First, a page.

Barristers’ clerks must step up and ensure that both work coming in and marketing efforts by chambers are done with an eye to equality in the way they are distributed, a seminar heard this week.
The proportion of barristers aged over 50 has tripled over the past 30 years, while the number of pupils has shrunk by almost 30%, research by the Bar Standards Board has found.
Discrimination is the “sole identifiable cause” for the paucity of Black barristers, particularly at QC level, a co-chair of the Bar Council’s race working group has argued.
Only 10% of students who successfully completed the Bar professional training course last year had started a pupillage by the end of March 2021, according to new figures.
The CPS is to use a new annual declaration by panel barristers of any protected characteristics to analyse the proportionality of case allocation and fee payments within chambers.
A public access barrister who engaged in “unnecessarily hostile and antagonistic correspondence” with opposing solicitors has been suspended for six months.
A practising barrister and sole director of an alternative business structure has added a third string to his bow by launching a legal recruitment firm.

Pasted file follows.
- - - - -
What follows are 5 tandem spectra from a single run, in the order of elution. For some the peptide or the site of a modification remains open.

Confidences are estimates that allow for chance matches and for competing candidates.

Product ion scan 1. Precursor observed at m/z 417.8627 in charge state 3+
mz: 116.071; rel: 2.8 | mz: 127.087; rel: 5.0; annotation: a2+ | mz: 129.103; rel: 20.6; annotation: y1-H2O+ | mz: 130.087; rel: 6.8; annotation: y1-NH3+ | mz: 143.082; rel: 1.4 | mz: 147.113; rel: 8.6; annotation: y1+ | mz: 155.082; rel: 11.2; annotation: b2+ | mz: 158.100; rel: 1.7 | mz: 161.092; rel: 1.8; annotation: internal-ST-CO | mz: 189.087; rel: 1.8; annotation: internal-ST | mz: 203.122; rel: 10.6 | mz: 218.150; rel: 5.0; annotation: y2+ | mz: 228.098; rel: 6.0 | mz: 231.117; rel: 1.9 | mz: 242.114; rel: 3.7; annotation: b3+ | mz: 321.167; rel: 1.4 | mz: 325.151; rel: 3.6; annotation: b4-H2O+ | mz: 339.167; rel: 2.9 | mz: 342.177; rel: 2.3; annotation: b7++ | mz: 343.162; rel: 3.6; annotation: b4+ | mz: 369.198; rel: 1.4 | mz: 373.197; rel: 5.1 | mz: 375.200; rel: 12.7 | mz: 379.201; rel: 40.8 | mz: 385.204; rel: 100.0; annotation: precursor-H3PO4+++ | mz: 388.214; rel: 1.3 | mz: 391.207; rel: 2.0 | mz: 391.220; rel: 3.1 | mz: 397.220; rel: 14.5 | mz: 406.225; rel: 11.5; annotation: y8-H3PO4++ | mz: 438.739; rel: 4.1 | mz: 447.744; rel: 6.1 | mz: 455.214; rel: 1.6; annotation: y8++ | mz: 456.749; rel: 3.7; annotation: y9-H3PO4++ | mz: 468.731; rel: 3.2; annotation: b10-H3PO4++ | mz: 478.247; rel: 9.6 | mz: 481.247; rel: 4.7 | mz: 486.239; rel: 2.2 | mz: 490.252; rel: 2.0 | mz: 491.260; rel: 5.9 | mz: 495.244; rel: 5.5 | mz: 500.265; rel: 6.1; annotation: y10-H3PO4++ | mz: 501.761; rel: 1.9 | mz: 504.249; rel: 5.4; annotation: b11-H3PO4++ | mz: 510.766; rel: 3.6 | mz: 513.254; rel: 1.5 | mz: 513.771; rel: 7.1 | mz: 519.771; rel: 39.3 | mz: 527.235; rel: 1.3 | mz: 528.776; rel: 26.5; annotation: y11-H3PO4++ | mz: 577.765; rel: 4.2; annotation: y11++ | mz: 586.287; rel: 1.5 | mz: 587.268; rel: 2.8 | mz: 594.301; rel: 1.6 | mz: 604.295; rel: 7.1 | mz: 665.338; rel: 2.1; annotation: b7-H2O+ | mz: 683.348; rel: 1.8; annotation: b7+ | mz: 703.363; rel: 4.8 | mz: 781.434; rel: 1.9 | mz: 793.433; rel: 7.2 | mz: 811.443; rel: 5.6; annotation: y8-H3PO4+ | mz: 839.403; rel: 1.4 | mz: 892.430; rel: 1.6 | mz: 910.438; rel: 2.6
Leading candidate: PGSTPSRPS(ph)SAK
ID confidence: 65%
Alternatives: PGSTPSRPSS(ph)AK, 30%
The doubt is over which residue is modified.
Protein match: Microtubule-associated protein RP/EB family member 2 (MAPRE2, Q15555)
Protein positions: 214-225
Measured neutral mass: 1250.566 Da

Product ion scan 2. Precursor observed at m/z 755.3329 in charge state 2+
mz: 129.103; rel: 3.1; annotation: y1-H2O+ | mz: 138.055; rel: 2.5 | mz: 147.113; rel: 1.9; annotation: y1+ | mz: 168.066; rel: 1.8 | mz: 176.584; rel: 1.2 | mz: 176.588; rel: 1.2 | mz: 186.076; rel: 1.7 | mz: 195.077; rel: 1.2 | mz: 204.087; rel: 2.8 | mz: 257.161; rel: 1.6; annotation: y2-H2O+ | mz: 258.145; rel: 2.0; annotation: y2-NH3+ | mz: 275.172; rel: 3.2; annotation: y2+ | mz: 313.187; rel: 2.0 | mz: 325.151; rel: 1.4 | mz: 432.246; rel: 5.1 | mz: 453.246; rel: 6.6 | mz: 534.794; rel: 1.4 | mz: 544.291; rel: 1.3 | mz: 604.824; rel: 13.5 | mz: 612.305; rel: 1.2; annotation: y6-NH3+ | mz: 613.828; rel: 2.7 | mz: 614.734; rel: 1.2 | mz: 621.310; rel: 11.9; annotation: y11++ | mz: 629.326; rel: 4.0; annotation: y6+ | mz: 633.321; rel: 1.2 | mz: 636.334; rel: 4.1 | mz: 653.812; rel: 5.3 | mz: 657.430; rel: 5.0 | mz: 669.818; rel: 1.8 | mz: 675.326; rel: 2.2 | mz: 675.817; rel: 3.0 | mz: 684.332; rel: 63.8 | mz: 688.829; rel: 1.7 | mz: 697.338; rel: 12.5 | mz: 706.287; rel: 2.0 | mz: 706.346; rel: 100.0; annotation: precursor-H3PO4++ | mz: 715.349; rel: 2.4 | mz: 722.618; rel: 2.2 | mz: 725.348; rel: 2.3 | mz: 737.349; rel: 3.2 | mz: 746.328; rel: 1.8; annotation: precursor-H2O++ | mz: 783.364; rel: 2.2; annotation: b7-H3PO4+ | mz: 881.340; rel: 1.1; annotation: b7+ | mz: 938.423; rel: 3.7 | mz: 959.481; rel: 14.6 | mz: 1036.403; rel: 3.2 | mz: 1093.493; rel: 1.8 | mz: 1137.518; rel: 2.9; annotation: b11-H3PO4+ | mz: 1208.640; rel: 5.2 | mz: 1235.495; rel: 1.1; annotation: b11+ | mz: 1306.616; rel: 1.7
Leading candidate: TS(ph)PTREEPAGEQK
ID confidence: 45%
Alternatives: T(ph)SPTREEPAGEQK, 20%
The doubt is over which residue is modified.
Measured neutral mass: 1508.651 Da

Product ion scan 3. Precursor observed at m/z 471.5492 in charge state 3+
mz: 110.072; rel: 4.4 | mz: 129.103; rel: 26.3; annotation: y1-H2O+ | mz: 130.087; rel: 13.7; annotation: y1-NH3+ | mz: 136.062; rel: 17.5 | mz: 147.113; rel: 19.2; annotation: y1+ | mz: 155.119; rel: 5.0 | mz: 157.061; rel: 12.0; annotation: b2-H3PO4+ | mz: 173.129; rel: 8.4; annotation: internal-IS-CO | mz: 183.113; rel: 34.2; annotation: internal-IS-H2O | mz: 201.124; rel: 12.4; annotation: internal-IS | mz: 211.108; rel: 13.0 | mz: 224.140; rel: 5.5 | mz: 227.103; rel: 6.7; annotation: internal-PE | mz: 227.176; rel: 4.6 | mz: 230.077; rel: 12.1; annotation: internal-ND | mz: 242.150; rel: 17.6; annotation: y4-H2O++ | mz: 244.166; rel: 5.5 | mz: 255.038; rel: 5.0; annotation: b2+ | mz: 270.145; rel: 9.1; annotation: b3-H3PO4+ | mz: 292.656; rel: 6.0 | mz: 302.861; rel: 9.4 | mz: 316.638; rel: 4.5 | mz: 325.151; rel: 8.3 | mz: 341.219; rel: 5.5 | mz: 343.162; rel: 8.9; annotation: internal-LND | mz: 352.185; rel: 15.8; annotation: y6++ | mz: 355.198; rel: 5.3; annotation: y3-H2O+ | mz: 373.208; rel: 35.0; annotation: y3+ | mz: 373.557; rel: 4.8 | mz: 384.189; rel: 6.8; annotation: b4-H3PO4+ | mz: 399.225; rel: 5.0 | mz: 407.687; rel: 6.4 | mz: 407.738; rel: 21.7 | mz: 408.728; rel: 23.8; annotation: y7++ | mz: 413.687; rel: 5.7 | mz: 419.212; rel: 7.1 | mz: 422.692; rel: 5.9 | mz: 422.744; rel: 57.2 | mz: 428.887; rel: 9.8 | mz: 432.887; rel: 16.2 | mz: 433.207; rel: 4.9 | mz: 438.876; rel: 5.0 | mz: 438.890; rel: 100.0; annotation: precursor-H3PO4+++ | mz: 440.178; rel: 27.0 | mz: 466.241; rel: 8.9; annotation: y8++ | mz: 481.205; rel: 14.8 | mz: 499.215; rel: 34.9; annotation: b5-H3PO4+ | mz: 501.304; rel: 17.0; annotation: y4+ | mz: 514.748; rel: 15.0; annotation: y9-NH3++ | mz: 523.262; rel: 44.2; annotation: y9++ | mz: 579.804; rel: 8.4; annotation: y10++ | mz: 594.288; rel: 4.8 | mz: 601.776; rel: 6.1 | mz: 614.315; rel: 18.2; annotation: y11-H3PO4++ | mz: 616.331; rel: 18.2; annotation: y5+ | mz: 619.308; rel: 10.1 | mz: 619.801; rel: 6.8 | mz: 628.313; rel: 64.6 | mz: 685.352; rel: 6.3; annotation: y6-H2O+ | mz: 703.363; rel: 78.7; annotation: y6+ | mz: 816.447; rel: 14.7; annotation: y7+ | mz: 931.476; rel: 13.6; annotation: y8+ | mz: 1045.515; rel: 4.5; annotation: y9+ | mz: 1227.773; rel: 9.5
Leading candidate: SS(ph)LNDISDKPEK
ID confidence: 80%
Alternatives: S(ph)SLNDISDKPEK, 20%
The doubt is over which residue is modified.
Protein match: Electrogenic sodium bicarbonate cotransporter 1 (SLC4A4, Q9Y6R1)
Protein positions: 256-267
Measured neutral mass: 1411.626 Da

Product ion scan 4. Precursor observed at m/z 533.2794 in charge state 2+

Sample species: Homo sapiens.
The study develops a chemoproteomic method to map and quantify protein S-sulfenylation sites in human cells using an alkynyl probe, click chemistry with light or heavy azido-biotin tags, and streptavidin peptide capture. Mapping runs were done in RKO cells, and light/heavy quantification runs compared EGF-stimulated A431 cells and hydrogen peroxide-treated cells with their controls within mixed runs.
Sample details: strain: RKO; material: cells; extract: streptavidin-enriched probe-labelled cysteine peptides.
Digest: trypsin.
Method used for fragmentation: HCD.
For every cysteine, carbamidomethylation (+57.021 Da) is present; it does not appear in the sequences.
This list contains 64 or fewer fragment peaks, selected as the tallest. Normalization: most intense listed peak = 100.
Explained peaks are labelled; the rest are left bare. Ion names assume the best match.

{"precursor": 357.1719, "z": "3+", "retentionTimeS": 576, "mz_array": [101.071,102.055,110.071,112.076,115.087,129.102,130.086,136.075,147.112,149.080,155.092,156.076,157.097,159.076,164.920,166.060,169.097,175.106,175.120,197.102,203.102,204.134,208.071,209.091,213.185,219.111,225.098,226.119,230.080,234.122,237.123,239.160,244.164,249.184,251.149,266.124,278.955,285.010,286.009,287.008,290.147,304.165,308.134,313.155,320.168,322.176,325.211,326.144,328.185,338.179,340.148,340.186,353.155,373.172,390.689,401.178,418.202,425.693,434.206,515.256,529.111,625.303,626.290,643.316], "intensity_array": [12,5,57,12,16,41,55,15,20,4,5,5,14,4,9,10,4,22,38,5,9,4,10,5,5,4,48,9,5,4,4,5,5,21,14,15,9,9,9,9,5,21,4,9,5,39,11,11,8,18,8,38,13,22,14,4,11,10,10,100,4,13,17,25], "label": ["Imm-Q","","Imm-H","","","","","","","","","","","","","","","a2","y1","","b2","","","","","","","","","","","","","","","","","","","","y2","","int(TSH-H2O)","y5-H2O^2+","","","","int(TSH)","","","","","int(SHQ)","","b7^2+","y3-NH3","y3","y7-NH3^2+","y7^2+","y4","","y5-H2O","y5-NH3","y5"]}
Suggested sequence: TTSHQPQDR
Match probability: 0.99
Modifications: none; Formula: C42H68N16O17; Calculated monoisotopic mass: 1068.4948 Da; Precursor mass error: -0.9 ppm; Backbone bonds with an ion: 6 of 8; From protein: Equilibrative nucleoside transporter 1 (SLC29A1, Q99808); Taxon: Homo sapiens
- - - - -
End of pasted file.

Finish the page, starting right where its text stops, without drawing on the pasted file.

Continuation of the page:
A QC who misused the urgent applications procedure for a Brexit-related judicial review has been ticked off by the Divisional Court but escaped being referred to the Bar Standards Board.
A family law practice started by two solicitors has divorced the Bar Standards Board as its regulator and taken up with the Solicitors Regulation Authority after difficulties beset the relationship.
The barrister suspended from the innovative family law business she founded after being accused of making racist comments about the latest Royal baby has returned to work.
As we recover from an unprecedented 19 months within our sector, marketing teams and clerks’ rooms are keener than ever to try out something new in the promotion of their businesses.
As we look towards the end of 2021 and at how the Bar has adapted to the harsh realities of the pandemic, the question beckons as to what the future holds.
The global coronavirus pandemic, and the rise in people working from home, has unfortunately provoked a growth in cyber-crime. The UK government estimates that the cost of cyber-crime is £27bn per annum.